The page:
Every PC game works differently, so there is no one-size-fits-all setting that will work for all games (although most games will work with the settings I used for FryCry in the above tutorial). You can always experiment with the settings, but a simple Google search [15] will suffice. Many bloggers talk about it, and you will see many posts on what setting each game requires. Youtube is also another great source for visual aid. However, be warned. There are many dark corners on the Internet related to gaming. Venture into the wrong one and you may find yourself with malware issues on your hands. Be careful where you click and be careful what you download. Protection [16] is worthless if you download without thinking. Me, Ashraf, and dotTech are not responsible for the content on other websites.

Conclusion and Download Links

3D-Analyzer is a great tool for those of us who do not own a great graphics card. Sure it doesn’t work with the latest hardcore games – and it will not give you the performance of an actual dedicated graphics card – but hey, anything is better than nothing (or a black screen). There are many great games out there, dating back four or five years, that you can easily acquire (note: acquire legally, like purchasing off eBay or going to your local game store) and use with 3D-Analyzer. This may make me sound cliche, but 3D-Analyzer is a savior for us cheapskate gamers. Too bad it is no longer updated, because I feel there is great potential in this program. In any case, if you are interested you can grab 3D-Analyzer from the following links:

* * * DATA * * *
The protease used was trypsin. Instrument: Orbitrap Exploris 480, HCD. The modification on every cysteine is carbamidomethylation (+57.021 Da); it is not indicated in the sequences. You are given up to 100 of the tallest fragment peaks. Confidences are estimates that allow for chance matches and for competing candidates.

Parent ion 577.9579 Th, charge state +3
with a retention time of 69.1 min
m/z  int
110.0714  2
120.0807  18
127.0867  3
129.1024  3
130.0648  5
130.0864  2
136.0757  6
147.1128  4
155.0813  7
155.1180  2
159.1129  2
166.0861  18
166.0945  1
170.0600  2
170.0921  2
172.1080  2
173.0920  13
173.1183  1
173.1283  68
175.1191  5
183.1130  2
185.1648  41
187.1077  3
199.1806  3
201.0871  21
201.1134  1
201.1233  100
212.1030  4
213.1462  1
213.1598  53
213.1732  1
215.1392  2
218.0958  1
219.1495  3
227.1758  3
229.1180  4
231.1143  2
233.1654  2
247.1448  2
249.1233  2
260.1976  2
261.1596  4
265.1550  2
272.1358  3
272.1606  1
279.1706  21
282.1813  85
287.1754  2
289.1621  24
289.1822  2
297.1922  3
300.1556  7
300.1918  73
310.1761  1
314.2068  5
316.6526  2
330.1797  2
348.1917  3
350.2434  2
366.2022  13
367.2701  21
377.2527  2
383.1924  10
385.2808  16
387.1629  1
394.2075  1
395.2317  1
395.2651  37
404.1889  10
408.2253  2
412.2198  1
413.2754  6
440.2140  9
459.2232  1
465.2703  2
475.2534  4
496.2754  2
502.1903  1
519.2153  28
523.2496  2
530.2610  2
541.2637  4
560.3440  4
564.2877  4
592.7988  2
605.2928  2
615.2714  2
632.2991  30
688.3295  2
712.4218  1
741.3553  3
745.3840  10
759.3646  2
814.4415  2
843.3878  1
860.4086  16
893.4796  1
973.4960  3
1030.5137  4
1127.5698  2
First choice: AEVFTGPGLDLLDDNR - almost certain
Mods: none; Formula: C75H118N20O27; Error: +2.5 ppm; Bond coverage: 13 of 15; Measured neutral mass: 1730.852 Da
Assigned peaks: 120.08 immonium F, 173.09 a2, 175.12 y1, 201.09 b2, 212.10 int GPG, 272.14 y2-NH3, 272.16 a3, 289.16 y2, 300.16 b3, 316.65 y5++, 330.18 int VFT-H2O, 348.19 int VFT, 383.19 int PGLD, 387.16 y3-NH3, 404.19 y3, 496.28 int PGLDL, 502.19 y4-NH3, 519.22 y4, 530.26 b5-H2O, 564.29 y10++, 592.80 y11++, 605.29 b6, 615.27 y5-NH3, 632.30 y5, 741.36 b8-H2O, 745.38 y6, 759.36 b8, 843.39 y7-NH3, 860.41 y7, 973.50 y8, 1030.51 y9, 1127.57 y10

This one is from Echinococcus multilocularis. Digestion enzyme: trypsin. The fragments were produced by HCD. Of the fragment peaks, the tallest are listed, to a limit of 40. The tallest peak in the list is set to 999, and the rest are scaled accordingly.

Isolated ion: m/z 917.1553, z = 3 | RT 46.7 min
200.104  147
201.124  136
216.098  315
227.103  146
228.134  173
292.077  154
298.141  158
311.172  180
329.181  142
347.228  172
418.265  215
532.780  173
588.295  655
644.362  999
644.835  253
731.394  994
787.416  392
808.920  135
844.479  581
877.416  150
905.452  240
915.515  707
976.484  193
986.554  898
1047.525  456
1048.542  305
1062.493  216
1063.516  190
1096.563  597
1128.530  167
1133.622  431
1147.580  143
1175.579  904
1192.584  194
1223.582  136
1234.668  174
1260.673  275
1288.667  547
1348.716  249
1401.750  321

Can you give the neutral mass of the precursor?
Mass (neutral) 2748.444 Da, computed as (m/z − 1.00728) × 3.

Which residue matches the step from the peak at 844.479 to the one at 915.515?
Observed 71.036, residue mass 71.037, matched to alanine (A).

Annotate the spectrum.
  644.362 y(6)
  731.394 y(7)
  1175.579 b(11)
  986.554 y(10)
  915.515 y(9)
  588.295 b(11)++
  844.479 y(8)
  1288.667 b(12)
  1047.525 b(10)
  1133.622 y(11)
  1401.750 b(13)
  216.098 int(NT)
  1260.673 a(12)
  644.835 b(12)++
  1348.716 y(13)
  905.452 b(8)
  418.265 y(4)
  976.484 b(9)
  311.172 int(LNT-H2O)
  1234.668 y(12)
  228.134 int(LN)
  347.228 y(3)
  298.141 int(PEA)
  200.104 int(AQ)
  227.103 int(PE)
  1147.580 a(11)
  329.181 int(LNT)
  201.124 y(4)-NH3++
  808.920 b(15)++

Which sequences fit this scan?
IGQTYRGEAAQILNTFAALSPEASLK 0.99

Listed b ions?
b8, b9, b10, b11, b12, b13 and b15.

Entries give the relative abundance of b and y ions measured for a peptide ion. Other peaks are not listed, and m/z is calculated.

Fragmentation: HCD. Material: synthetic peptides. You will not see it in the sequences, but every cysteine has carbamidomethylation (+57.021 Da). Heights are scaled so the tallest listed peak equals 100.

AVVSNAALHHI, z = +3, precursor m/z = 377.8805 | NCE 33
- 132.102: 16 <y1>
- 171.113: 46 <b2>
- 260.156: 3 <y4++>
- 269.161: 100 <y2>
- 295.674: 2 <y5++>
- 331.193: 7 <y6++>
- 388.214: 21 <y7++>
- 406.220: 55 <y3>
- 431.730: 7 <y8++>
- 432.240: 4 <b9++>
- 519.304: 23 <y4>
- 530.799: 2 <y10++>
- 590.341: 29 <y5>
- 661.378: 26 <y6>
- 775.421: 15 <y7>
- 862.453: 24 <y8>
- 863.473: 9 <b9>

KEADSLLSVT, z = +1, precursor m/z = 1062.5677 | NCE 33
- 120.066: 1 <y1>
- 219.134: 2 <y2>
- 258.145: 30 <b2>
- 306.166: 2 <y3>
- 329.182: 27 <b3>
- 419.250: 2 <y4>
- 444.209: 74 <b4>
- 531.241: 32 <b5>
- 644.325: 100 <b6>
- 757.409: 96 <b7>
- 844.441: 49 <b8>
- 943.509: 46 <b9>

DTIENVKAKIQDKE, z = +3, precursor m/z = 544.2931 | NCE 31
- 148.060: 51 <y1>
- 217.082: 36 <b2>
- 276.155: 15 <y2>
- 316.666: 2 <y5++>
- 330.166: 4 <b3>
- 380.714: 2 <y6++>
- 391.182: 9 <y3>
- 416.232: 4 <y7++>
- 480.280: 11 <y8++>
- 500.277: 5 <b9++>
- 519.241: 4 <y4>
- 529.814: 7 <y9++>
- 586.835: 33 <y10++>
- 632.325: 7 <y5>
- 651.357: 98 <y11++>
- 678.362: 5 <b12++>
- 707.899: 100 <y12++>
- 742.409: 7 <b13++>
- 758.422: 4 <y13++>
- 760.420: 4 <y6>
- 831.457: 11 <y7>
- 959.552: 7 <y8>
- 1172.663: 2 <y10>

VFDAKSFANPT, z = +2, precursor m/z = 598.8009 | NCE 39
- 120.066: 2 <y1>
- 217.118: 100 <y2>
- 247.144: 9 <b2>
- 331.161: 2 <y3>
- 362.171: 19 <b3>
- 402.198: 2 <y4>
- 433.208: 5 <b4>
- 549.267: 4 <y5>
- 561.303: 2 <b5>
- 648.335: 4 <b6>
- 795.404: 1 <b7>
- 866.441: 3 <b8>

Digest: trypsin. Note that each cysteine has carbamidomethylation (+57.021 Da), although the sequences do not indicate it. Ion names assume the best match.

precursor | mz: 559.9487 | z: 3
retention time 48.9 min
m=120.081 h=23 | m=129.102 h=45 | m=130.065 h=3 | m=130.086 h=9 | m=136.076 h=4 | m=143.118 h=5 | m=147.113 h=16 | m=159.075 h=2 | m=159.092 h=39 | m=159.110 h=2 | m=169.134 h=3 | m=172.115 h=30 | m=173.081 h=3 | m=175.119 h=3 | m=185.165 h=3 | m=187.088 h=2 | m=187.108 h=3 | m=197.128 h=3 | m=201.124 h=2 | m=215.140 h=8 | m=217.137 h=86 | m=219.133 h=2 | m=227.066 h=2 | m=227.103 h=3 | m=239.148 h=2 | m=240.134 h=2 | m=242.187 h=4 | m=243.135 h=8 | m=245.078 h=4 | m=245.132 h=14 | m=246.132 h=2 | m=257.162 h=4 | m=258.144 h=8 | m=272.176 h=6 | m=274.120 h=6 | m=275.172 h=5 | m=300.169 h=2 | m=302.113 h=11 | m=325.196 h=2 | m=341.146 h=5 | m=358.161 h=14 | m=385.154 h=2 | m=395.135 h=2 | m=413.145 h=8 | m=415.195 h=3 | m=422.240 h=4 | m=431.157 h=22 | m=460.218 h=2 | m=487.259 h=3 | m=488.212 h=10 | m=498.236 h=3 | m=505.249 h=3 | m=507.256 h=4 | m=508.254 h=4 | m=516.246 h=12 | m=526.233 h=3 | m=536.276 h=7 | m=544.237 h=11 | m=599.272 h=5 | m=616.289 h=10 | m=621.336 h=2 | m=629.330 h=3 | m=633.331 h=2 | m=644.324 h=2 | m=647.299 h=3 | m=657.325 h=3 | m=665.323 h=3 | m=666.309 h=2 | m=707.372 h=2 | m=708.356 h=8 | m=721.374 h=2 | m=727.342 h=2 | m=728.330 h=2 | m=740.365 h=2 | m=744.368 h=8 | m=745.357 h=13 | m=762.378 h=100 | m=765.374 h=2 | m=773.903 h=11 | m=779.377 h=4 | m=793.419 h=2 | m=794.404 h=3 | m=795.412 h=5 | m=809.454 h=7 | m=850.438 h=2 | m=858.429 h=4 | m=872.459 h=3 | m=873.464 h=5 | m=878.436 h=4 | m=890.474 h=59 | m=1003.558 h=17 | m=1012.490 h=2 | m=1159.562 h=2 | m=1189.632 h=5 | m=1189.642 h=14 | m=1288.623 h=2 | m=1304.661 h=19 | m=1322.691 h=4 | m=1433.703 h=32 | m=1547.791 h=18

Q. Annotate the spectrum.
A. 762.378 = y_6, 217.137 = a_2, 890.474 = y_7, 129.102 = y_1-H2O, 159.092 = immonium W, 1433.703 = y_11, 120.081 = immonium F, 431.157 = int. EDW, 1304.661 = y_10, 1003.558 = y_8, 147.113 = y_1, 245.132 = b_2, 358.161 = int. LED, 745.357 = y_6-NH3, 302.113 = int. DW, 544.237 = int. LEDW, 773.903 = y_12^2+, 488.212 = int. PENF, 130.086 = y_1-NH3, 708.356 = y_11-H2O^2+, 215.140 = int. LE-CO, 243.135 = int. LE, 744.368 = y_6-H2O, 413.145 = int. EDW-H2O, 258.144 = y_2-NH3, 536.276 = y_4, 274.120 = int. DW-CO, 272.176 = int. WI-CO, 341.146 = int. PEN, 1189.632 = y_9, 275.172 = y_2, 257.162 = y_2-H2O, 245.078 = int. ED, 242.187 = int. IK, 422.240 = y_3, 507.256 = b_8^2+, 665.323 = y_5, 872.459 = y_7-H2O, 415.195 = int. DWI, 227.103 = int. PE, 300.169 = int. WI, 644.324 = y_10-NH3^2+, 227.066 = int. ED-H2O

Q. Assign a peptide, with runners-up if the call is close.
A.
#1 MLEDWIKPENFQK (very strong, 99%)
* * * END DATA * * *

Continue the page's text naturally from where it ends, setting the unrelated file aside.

Version reviewed: 2.36b

Note: 3D-Analyzer is no longer in development

Download size: under 1 MB

Supported OS: Windows 95 and up (works on both 32/64 bit systems)

Price: Freeware

Note: 3D-Analyzer does not in any way alter your hardware or game permanently. It should not cause any damage to your computer or data. However, use 3D-Analyzer at your own risk. Me, Ashraf, dotTech, and anyone else are not responsible for any gain or loss incurred by use of 3D-Analyzer.

Note: Some people claim 3D-Analyzer is malware. I have been using 3D-Analyzer for a while and have had no malware-related problems with it, which is why I am posting about it here. However, please don’t use 3D-Analyzer if you are not comfortable with what I just said. By proceeding to download 3D-Analyzer you recognize and accept any aforementioned risk. Me, Ashraf, dotTech, and anyone else are not responsible for any gain or loss incurred by use of 3D-Analyzer. For your reference, here [3] and here [4] are VirusTotal scans of 3D-Analyzer; here [5] and here [6] is what SiteAdvisor thinks.

Unofficial 3D-Analyzer page [17] [direct download [18]]